You learned all about MVP matrices in Part 1 and this is how GLKBaseEffect implements them under the hood, along with GLKVertexAttribPosition (replaced by aPosition). See? Looking under the hood isn’t so scary. :]

Implementing the Fragment Shader

Let’s move on to your fragment shader. Add the following lines to Phong.fsh, just above main():

// Varying
varying highp vec3 vNormal;
// Uniforms
uniform highp vec3 uDiffuse;
uniform highp vec3 uSpecular;

Remember the scary calculations that showed how many more fragments than vertices there could be?


Every little bit of optimization helps avoid a nightmare filled with millions of fragments. This is why your fragment shader variables require a precision qualifier such as lowp, mediump or highp to determine the range and precision of your variable. You can read more about them in the docs, but your scene will be so simple that you’ll be totally fine just sticking to highp.

GLKEffectPropertyMaterial also sends its diffuse and specular color data to a shader, but you don’t get to see that. Here, you’re doing exactly the same and you get to define your own shading model! Let’s start with a simple one.

Replace the contents of main() with the following:

highp vec3 material = (0.5*uDiffuse) + (0.5*uSpecular);
gl_FragColor = vec4(material, 1.0);

With these two lines, you color your fragments 50% diffuse and 50% specular. :]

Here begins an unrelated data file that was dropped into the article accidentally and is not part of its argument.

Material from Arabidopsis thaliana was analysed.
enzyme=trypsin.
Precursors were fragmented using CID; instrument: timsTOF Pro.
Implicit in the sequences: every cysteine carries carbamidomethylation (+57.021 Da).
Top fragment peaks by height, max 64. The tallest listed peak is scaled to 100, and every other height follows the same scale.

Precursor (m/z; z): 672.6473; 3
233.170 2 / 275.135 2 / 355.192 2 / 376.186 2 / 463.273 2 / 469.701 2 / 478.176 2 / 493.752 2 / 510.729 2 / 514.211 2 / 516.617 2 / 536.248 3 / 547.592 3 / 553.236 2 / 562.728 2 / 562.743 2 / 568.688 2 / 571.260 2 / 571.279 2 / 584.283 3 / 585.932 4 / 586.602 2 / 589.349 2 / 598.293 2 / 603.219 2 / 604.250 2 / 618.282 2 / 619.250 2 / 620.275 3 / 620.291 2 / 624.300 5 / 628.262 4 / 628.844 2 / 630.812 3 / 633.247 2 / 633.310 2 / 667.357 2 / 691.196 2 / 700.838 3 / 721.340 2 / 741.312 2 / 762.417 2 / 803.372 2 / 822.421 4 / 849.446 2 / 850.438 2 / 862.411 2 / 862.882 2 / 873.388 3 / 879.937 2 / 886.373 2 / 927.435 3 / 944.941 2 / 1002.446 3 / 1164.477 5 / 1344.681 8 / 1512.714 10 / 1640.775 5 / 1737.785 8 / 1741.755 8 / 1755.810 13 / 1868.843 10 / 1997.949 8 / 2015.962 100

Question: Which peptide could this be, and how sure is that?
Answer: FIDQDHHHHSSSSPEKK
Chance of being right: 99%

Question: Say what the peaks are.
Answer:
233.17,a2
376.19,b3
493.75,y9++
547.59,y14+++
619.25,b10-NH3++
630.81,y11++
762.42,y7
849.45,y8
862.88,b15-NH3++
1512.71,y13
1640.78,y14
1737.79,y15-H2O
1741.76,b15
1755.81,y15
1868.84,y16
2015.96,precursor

The CPU-GPU Bridge

Your shaders are all set, but they happen to live in the GPU, far away from your CPU-based app. In order to get all your model’s data from your app to your shaders, you need to build some sort of “bridge” to connect the two. It’s time to ditch GLSL and switch back to Objective-C!

Click File\New\File… and choose the iOS\Cocoa Touch\Objective-C class subclass template. Enter PhongShader for the class and Shader for the subclass. Make sure both checkboxes are unchecked, click Next and then click Create.

Open PhongShader.h and replace the existing file contents with the following:

#import "Shader.h"
@interface PhongShader : Shader
// Program Handle
@property (readwrite) GLint program;
// Attribute Handles
@property (readwrite) GLint aPosition;
@property (readwrite) GLint aNormal;
// Uniform Handles
@property (readwrite) GLint uProjectionMatrix;
@property (readwrite) GLint uModelViewMatrix;
@property (readwrite) GLint uNormalMatrix;
@property (readwrite) GLint uDiffuse;
@property (readwrite) GLint uSpecular;

With this list of properties, you create a set of handles for your GLSL variables—notice the identical naming. The only new variable is program, which I’ll explain in a moment. All properties are type GLint because they are only indices to your shader variables—they’re not the actual data.

Next, open PhongShader.m and replace the existing file contents with the following:

#import "PhongShader.h"
// 1
// Shaders
#define STRINGIFY(A) #A
#include "Phong.vsh"
#include "Phong.fsh"
@implementation PhongShader
- (id)init
    if(self = [super init])
        // 2
        // Program
        self.program = [self BuildProgram:PhongVSH with:PhongFSH];
        // 3
        // Attributes
        self.aPosition = glGetAttribLocation(self.program, "aPosition");
        self.aNormal = glGetAttribLocation(self.program, "aNormal");
        // 4
        // Uniforms
        self.uProjectionMatrix = glGetUniformLocation(self.program, "uProjectionMatrix");